Open AccessArticle Effects of Moringa oleifera Leaves Extract on High Glucose-Induced Metabolic Changes in HepG2 Cells
Received: 14 May 2018 / Revised: 8 June 2018 / Accepted: 25 June 2018 / Published: 26 June 2018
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Abstract
Mitochondrial dysfunction is a hallmark of diabetes, but the metabolic alterations during early stages of the disease remain unknown. The ability of liver cells to rearrange their metabolism plays an important role in compensating the energy shortage and may provide cell survival. Moringa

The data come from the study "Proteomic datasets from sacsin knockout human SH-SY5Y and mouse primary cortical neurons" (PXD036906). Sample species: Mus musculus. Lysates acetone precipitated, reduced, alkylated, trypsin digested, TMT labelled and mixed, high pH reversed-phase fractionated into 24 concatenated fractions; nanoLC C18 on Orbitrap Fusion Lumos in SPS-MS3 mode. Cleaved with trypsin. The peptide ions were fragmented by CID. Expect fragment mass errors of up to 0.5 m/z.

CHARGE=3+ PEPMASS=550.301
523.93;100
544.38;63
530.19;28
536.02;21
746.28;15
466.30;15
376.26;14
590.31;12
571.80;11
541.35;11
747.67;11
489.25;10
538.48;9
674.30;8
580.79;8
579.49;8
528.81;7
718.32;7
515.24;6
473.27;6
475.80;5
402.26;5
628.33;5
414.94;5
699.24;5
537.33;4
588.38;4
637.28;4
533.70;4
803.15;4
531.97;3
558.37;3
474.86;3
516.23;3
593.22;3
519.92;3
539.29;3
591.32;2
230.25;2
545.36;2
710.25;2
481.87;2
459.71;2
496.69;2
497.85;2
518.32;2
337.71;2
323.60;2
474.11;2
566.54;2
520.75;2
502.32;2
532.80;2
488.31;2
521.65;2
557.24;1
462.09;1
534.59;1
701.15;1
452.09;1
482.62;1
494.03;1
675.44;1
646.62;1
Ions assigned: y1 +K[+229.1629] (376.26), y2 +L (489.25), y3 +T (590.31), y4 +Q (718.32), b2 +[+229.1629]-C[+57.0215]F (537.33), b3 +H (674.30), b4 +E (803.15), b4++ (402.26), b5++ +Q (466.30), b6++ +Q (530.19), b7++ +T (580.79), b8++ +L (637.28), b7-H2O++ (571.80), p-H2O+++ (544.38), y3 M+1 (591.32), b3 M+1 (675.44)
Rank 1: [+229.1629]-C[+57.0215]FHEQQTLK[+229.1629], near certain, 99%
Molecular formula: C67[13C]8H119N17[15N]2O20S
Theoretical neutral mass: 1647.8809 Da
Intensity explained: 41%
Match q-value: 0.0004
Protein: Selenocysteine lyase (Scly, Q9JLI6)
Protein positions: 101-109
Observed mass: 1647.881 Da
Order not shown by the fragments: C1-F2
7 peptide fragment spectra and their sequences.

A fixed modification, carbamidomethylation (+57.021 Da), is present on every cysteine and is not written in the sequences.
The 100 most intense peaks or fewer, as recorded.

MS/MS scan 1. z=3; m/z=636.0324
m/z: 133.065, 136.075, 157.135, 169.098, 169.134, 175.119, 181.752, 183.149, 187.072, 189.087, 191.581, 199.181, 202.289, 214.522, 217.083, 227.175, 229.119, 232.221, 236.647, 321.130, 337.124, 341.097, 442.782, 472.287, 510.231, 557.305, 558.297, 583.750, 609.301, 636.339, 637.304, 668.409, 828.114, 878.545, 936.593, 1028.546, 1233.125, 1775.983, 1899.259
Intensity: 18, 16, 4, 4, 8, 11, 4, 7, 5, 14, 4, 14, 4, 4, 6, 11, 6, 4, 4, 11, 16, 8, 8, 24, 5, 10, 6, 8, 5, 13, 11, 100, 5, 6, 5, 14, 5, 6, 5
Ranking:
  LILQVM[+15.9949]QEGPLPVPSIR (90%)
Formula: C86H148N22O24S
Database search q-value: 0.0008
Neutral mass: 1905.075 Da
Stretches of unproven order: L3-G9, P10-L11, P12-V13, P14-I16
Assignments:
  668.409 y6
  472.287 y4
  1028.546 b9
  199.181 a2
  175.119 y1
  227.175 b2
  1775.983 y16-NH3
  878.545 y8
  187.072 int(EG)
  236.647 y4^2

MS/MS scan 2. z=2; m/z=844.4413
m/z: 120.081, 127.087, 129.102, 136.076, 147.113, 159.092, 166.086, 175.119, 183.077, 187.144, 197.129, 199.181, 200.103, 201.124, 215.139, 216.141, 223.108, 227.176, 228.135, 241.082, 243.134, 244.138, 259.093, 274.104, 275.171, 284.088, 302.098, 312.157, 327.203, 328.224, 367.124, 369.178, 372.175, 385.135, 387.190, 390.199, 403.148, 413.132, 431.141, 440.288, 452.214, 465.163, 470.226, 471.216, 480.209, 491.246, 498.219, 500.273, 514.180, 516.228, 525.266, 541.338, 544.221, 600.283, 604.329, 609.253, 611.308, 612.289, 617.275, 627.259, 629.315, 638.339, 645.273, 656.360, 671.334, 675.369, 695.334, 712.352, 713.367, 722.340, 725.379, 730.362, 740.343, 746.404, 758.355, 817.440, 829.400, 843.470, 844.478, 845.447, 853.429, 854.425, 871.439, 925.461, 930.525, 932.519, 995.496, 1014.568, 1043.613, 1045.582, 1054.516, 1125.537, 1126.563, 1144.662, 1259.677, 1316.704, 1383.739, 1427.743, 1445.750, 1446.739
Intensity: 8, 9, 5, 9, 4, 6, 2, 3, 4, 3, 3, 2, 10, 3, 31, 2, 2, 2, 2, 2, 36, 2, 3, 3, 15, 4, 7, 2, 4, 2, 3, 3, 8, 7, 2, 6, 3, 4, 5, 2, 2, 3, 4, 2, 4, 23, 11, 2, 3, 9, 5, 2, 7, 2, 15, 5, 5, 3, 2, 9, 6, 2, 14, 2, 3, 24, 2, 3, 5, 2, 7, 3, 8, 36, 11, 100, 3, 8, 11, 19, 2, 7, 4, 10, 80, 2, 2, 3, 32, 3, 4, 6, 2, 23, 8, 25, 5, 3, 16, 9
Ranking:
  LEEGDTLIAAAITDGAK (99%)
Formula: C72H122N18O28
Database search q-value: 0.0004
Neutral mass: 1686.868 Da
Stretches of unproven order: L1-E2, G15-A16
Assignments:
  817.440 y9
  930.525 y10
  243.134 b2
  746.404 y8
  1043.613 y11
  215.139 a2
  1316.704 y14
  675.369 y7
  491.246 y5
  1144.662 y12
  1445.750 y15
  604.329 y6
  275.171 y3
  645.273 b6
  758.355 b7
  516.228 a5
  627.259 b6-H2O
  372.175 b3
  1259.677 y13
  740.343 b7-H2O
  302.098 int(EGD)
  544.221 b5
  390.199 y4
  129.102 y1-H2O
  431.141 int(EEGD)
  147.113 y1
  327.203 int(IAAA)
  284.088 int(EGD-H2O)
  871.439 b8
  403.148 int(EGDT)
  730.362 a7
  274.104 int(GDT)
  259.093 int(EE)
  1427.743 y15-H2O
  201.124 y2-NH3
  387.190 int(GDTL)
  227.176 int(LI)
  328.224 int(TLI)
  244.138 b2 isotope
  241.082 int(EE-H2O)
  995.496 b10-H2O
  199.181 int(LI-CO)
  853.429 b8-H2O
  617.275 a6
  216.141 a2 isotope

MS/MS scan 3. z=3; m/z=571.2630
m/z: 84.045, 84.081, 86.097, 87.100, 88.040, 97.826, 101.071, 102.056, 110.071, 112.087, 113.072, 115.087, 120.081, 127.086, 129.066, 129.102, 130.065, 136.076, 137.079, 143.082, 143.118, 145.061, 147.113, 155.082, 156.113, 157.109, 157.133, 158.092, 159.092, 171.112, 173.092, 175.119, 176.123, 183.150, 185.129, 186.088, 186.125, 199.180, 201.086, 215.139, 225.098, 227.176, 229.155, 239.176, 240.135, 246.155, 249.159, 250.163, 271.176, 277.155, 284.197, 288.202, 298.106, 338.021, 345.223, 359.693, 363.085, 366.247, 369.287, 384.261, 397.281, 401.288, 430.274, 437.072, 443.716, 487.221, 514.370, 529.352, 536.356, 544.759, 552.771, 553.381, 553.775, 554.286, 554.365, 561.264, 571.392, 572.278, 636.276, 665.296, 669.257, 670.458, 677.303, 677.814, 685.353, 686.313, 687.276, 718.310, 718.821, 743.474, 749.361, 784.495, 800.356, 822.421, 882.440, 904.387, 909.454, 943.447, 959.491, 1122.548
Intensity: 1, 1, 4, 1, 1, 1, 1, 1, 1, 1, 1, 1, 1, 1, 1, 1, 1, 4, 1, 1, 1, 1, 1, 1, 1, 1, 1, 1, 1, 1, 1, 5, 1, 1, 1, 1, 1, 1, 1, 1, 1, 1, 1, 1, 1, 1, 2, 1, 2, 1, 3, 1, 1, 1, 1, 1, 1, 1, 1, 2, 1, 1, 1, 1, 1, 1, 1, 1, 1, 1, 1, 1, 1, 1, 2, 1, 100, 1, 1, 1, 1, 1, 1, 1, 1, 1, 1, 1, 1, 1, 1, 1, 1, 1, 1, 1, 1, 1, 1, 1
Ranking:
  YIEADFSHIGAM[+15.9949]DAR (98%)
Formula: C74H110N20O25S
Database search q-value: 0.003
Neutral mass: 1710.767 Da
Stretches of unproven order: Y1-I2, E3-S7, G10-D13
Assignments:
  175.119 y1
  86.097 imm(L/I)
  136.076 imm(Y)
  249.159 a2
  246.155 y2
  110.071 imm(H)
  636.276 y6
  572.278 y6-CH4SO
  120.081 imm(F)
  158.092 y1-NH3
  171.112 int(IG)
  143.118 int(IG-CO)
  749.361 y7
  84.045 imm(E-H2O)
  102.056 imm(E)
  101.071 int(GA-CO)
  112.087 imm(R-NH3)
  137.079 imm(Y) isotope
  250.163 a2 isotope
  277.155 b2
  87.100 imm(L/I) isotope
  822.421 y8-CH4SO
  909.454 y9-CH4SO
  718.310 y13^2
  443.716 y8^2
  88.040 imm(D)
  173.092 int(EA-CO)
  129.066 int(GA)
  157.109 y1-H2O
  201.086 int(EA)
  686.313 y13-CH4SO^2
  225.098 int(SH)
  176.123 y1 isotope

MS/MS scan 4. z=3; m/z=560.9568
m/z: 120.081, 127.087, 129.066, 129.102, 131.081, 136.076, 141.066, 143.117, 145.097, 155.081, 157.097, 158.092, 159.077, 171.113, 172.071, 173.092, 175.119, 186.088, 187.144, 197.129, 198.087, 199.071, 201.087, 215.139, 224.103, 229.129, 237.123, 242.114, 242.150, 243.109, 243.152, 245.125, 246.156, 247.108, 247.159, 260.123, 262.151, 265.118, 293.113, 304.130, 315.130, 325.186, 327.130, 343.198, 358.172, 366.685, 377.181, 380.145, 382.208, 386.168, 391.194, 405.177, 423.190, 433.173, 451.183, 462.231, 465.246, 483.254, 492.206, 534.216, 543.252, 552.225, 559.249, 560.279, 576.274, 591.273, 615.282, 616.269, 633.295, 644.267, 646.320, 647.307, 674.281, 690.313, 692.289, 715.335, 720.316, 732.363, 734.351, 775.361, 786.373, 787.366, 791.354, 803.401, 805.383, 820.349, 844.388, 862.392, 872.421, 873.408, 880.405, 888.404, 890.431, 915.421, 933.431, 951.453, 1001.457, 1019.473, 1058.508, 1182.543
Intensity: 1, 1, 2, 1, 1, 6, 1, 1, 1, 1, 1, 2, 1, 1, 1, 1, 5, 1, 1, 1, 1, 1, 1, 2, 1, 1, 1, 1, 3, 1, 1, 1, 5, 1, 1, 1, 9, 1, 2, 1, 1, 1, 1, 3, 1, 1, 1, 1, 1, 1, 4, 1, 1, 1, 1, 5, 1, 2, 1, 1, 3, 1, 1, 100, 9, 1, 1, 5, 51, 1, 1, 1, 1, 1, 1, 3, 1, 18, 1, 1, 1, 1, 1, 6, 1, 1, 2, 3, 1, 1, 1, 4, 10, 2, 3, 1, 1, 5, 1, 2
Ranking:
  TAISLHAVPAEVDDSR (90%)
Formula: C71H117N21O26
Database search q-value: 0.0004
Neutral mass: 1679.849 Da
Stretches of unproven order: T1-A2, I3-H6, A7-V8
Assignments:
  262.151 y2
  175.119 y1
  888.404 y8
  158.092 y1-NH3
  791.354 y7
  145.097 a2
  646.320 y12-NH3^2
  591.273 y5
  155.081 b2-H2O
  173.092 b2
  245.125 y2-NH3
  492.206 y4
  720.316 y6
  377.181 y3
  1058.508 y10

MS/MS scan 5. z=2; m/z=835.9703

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Mitochondrial dysfunction is a hallmark of diabetes, but the metabolic alterations during early stages of the disease remain unknown. The ability of liver cells to rearrange their metabolism plays an important role in compensating the energy shortage and may provide cell survival. Moringa oleifera leaves have been studied for its health properties against diabetes, insulin resistance, and non-alcoholic liver disease. We postulated that M. oleifera executes a protective function on mitochondrial functionality in HepG2 treated with high glucose. We evaluated the effect of high glucose treatment on the mitochondrial function of HepG2 cells using a Seahorse extracellular flux analyzer (Agilent, Santa Clara, CA, USA), blue native polyacrylamide gel electrophoresis (BN-PAGE), and western blot analysis. For assessment of mitochondrial abnormalities, we measured the activity of mitochondrial Complex I and IV as well as uncoupling protein 2, and sirtuin 3 protein contents. Our results demonstrate that, under conditions mimicking the hyperglycemia, Complex I activity, UCP2, Complex III and IV subunits content, supercomplex formation, and acetylation levels are modified with respect to the control condition. However, basal oxygen consumption rate was not affected and mitochondrial reactive oxygen species production remained unchanged in all groups. Treatment of HepG2 cells with M. oleifera extract significantly increased both protein content and mitochondrial complexes activities. Nonetheless, control cells’ respiratory control ratio (RCR) was 4.37 compared to high glucose treated cells’ RCR of 15.3, and glucose plus M. oleifera treated cells’ RCR of 5.2, this indicates high-quality mitochondria and efficient oxidative phosphorylation coupling. Additionally, the state app was not altered between different treatments, suggesting no alteration in respiratory fluxes. These findings enhance understanding of the actions of M. oleifera and suggest that the known antidiabetic property of this plant, at least in part, is mediated through modulating the mitochondrial respiratory chain. Full article